ONE of Ireland’s main pharmaceutical employers, Novartis, is set to axe 300-plus jobs as part of a major restructuring of its Cork operation.
Novartis, which employs more than 1,600 people across Ireland, has called a meeting of workers at its main Ringaskiddy plant at 8.15am today.
The meeting was called just hours after US electronics firm, Molex, confirmed the loss of almost 500 jobs in Clare with the closure of its Shannon plant next year.
Irish industry was reeling from the prospective loss of more than 800 jobs in the space of just 24 hours.
A press statement is expected once that Novartis staff meeting concludes.
However, local Ringaskiddy sources said that major job cuts are now feared for at least one of the firm’s three Cork operations.
It is understood the job cuts will be focused on one of the Swiss firm’s Cork operations – and followed a global review of operations aimed at consolidating future production and services.
Workers are expected to be briefed that the pharmaceutical giant will try to maximise the retention of as many jobs as possible within its Cork operations.
Any job losses will be introduced on a phased basis from 2020 onwards.
The pharmaceutical giant operates three facilities in Cork – a manufacturing facility and a supply complex in Ringaskiddy and a separate facility on the Model Farm Road.
The company also has a shared services operation in Dublin. The Dublin operation will be unaffected by the proposed cuts.
It is estimated that Novartis economic activity in Ireland is worth more than €250 million to the domestic economy – with the firm also delivering around €230 million in direct spending on wages, research and development, service supports and purchasing.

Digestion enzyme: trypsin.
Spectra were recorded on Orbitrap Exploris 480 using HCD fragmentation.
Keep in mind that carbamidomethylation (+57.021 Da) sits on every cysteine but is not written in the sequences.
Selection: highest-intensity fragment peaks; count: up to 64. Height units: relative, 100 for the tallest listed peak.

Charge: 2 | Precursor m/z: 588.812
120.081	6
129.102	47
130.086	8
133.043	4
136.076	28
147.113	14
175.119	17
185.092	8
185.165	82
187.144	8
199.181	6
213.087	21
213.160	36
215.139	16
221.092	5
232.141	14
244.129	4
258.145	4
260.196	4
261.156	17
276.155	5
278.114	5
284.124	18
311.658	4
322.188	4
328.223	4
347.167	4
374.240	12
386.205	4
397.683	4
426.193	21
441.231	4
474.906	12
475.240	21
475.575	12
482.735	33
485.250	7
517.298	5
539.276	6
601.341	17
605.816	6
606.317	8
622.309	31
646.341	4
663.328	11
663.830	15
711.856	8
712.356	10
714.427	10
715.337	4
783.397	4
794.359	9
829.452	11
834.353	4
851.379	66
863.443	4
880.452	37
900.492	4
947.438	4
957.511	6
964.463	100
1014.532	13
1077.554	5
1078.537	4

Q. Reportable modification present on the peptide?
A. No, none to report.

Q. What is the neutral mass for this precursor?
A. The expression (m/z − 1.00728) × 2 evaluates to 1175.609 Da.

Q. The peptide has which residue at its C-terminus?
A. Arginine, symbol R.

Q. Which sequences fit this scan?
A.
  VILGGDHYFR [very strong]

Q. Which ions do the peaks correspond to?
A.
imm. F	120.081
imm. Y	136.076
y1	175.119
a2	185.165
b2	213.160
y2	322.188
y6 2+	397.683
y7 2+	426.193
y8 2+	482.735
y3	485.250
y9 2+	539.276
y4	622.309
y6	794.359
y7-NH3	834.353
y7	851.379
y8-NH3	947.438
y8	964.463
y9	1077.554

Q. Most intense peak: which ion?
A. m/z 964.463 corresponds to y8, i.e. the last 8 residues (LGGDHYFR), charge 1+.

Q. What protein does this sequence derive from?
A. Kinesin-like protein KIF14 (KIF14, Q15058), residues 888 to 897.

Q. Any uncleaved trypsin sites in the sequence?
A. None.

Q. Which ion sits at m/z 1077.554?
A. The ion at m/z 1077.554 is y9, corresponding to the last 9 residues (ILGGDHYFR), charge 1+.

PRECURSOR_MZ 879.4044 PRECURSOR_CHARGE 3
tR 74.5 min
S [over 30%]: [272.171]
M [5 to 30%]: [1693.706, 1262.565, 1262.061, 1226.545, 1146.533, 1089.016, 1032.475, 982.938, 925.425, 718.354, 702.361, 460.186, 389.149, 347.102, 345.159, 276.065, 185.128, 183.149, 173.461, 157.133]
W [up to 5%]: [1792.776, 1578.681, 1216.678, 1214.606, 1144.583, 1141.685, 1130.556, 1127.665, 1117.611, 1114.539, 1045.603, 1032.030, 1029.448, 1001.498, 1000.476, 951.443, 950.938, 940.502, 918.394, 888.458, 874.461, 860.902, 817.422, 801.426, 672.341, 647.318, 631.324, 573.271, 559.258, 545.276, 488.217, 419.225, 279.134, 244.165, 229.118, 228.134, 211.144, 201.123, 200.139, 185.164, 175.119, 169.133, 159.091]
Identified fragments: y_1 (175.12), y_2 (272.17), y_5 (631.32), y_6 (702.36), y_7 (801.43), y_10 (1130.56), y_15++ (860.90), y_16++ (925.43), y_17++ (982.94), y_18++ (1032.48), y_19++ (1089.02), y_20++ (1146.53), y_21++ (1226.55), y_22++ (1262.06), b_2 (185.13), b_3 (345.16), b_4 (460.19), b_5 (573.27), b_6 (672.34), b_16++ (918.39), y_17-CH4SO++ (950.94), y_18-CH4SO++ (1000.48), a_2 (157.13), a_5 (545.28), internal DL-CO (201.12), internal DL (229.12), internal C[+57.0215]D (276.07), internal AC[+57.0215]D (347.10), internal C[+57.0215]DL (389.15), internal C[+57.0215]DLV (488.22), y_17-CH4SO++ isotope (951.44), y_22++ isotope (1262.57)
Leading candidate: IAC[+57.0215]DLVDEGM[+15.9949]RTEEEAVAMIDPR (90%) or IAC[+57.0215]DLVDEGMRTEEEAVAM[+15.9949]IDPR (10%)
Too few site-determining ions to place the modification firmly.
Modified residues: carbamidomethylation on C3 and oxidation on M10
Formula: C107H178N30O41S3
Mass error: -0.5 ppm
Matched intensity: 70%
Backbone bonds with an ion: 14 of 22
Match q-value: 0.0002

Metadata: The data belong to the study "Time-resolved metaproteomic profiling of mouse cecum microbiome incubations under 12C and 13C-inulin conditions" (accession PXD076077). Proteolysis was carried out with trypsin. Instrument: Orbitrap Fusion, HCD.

Cork TD Seán Sherlock said the announcement is a ‘hammer blow’ for the Cork region and following the Movil announcement in Shannon is “a deeply worrying trend that needs a strong Government response”.
“The loss of over 320 jobs at the plant is devastating,” he said.
“That this would come just a few weeks before Christmas will be a hard blow for many families. That is before taking into account the large number of ancillary jobs that are supported by Novartis, through sub contracts for services so the figure could be a lot higher.
“That these pharma job losses in Cork follow a further 500 announced yesterday is deeply worrying and the Government must respond to the merging trend and ensure any further losses are mitigated.
“The Foreign Direct Investment sector in the South and Mid West region appears more vulnerable today than it did yesterday.
“There are over 320 families facing into an uncertain future and whether they will be able to find jobs in the Cork region to match their skills,” he continued.
“Just as the Minister has visited Shannon, she should visit Cork to outline if these jobs can be saved and to outline what measures will be put in place to protect the pharmaceutical and manufacturing sector in the region.”
Opened in the early 1990s in Ringaskiddy under the Sandoz brand, the facility now ranks as one of the major pharmaceutical-chemical operations in the Cork harbour area.
Ringaskiddy has established itself as one of the world’s leading pharmaceutical hubs and ranks as one of the biggest employment centres not just in Cork but in the south west.
The last major round of job cuts occurred in Ringaskiddy when US pharmaceutical giant, Pfizer, reduced its production capacity in Cork in 2012/2013 with the loss of more than 200 jobs.
The firm’s highest profile product, Viagra, has its active ingredient, Sildenafil, manufactured in Ringaskiddy. Pfizer also cut 150 jobs in Kildare in 2013.
Cork boasts manufacturing or research and development operations for some of the leading pharmaceutical firms in the world including Novartis, Pfizer, Johnson & Johnson, Eli Lily and MSD.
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